The Rome III Regulation also establishes a rule for the cases where the state whose law is applicable according to the Regulation is a state which comprises several territorial units concerning legal separation or divorce (such as the UK, the USA or Mexico), and another rule for the situation where the state whose law is applicable has two or more systems of law, or sets of rules applicable to different categories of persons concerning legal separation or divorce (such as →Greece, →Israel or →India). If the state whose law is applicable comprises several territorial units, each of which has its own system of law, any reference made to the law of that state is to be construed as referring to the law in force in the relevant territorial unit (art 14). Thus, for instance, if the spouses have no common habitual residence in a given state, but one of them still resides in the state where the spouses were last habitually resident, and in this state there are several territorial units with different laws (such as in the UK), the law applicable absent a choice (art 8) is the law of the territorial unit where they were last habitually resident (England, Wales, Scotland or Northern Ireland). The same solution (ie direct reference to the territorial unit) is employed whenever the connecting factor is ‘habitual residence’. For instance, in the example above, according to art 7, the spouses might have agreed that the law applicable to the legal separation or divorce is the law of the territory where the spouses were habitually resident (for instance, Scotland). But this ‘direct’ solution does not work where the connecting factor employed is ‘nationality’. Returning to the example, if one of the spouses is a US citizen, art 7 confers on them the possibility of choosing the law of the USA, but a US law on legal separation or divorce does not exist, and the reference to nationality cannot be construed as referring to the law in force in a particular territory or state of the USA, as there is no ‘nationality’ of a sister state. Thus, a possible (‘indirect’) solution, which is the solution settled by the Rome III Regulation, consists in applying the rules established in this state (the p. 1579USA) for the resolution of internal conflicts of laws. But, as it is not unusual that there is not a single state set of rules of internal conflicts of laws (in the USA, each sister state has its own conflict-of-laws rules, applicable to both interstate and international situations), a closing solution is needed. This solution is established in art 7(c) Rome III Regulation, which declares that absent such rules, the law applicable is the law of the territorial unit chosen by the parties, or the law with the closest connection to the spouse or spouses. Thus, in the example, the spouses have the possibility of agreeing that the law applicable to their legal separation or divorce is the law of one of the sister states. This ‘indirect’ solution is also given to the situation where the applicable law, according to the Regulation, is the law of a state where there are two or more laws on legal separation or divorce, whose application depends on a given category of person (eg this person’s creed or religion). Thus, if the state has specific rules to determine the personal law which is to be applied to the particular person, the solution will come from the application of these interpersonal conflict-of-laws rules (art 15). In their absence, the law applicable will be the law with which the spouse or spouses have the closest relationship.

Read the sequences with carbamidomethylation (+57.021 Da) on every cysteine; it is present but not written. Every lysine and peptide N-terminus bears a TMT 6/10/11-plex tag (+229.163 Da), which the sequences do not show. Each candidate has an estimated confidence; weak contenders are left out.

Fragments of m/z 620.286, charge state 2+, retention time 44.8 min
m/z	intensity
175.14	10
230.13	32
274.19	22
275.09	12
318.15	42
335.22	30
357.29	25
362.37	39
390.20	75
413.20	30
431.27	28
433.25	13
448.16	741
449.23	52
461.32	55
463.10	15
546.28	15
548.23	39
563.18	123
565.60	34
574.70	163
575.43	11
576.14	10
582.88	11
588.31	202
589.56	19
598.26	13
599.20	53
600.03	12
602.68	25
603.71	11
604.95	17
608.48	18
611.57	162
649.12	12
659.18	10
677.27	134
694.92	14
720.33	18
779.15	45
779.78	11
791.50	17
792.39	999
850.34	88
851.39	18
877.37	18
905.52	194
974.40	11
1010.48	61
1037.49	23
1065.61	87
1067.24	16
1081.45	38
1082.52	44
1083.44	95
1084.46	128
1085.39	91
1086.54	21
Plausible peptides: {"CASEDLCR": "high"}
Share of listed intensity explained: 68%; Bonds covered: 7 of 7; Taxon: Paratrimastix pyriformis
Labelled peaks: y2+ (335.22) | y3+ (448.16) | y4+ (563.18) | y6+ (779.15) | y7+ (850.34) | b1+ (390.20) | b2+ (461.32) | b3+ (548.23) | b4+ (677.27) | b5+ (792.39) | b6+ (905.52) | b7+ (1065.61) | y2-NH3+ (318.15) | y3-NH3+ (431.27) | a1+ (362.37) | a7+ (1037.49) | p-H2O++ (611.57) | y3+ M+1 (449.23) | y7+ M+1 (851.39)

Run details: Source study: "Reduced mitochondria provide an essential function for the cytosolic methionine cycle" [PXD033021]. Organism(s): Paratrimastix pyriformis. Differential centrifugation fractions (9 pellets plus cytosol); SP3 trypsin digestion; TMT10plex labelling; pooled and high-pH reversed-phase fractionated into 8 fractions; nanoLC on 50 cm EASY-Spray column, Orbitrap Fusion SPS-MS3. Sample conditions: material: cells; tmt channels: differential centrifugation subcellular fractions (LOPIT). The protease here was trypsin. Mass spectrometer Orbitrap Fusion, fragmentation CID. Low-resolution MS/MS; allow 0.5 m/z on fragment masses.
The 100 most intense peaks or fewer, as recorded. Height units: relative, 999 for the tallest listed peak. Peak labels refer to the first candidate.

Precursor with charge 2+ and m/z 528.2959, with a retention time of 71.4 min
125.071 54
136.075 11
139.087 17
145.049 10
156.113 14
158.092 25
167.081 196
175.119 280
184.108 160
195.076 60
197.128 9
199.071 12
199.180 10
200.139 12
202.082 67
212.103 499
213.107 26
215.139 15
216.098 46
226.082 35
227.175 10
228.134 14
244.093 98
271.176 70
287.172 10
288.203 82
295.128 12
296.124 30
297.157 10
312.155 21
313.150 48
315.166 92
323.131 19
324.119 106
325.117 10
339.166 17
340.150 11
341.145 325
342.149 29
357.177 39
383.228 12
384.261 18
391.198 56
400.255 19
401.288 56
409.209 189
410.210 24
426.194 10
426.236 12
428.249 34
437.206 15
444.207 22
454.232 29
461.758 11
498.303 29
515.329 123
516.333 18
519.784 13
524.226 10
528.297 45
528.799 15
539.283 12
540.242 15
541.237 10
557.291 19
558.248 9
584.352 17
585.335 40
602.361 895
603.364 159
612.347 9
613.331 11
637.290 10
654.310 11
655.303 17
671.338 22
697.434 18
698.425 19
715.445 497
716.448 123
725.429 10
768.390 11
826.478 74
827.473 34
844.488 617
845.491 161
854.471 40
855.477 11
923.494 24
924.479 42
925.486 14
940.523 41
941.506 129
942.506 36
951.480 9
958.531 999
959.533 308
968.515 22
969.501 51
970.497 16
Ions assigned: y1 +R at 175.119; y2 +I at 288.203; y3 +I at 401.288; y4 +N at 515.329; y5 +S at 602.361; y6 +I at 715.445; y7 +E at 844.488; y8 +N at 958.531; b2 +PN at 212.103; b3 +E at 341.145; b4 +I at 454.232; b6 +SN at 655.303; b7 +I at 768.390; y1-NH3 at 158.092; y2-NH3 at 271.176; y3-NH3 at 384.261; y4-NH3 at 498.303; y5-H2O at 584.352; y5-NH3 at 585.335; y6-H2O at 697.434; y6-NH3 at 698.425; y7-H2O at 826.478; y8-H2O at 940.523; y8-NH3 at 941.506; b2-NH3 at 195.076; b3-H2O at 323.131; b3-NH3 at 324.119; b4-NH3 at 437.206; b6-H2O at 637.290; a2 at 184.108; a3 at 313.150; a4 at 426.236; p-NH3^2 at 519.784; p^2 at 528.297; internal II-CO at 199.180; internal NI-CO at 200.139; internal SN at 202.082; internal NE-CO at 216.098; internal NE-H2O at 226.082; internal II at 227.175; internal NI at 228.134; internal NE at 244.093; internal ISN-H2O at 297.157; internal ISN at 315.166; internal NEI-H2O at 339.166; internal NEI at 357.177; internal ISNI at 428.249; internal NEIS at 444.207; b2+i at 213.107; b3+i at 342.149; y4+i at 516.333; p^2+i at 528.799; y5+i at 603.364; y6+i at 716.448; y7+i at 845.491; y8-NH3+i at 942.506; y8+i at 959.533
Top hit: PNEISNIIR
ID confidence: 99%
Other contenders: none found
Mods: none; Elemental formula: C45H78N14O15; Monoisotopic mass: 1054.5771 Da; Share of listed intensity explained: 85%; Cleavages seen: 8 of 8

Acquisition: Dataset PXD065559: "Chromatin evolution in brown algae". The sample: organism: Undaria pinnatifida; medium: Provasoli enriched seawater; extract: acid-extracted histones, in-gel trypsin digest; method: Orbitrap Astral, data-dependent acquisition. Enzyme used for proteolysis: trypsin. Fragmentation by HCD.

There are two possible reasons not to apply the law determined according to the Rome III Regulation. The first is that the applicable law makes no provision for divorce or does not grant one of the spouses equal access to divorce or legal separation on the grounds of his or her sex. In this case, the court seised will apply its own law, without prejudice to the public policy clause (art 10). The other reason is, indeed, recognized in the public policy clause (art 12): the application of a provision of a foreign law will be disregarded where such application would be manifestly incompatible with the public policy of the forum. However, the clause cannot be applied where disregarding the applicable law would be contrary to the EU Charter of Fundamental Rights (Charter of Fundamental Rights of the European Union of 18 December 2000, [2000] OJ C 364/1 (consolidated version 2012/C 326/02, [2012] OJ C 326/391)) and in particular its art 21, which prohibits all forms of discrimination.